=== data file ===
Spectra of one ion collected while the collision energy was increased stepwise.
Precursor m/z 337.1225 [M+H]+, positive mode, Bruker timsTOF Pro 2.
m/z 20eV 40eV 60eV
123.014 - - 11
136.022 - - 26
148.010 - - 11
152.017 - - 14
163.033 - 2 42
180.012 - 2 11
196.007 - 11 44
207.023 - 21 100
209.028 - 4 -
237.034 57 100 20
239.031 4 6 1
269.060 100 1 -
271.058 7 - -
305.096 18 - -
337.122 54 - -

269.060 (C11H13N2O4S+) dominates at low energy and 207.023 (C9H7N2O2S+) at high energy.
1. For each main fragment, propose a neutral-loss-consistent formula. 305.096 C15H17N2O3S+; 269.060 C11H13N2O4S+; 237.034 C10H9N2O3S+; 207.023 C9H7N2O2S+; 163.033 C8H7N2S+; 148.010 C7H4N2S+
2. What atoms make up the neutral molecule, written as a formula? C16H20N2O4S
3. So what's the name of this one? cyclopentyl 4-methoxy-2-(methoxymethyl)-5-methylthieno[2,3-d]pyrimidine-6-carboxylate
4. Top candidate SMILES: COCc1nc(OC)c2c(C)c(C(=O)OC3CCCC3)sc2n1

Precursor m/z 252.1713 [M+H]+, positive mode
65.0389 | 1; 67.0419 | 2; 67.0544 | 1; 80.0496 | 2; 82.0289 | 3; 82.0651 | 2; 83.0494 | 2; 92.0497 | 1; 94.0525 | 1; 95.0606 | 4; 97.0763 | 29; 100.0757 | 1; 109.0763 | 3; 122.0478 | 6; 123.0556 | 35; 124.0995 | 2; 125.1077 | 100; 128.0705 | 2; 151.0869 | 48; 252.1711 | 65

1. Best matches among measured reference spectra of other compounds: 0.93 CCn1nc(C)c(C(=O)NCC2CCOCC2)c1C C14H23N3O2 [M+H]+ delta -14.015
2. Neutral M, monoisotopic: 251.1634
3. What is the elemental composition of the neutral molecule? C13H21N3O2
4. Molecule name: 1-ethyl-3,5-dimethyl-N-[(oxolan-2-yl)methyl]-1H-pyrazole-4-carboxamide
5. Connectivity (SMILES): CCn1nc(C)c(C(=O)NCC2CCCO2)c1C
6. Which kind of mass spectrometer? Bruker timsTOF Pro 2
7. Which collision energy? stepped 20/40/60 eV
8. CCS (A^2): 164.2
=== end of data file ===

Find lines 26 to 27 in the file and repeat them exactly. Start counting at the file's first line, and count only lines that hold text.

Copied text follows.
1. Best matches among measured reference spectra of other compounds: 0.93 CCn1nc(C)c(C(=O)NCC2CCOCC2)c1C C14H23N3O2 [M+H]+ delta -14.015
2. Neutral M, monoisotopic: 251.1634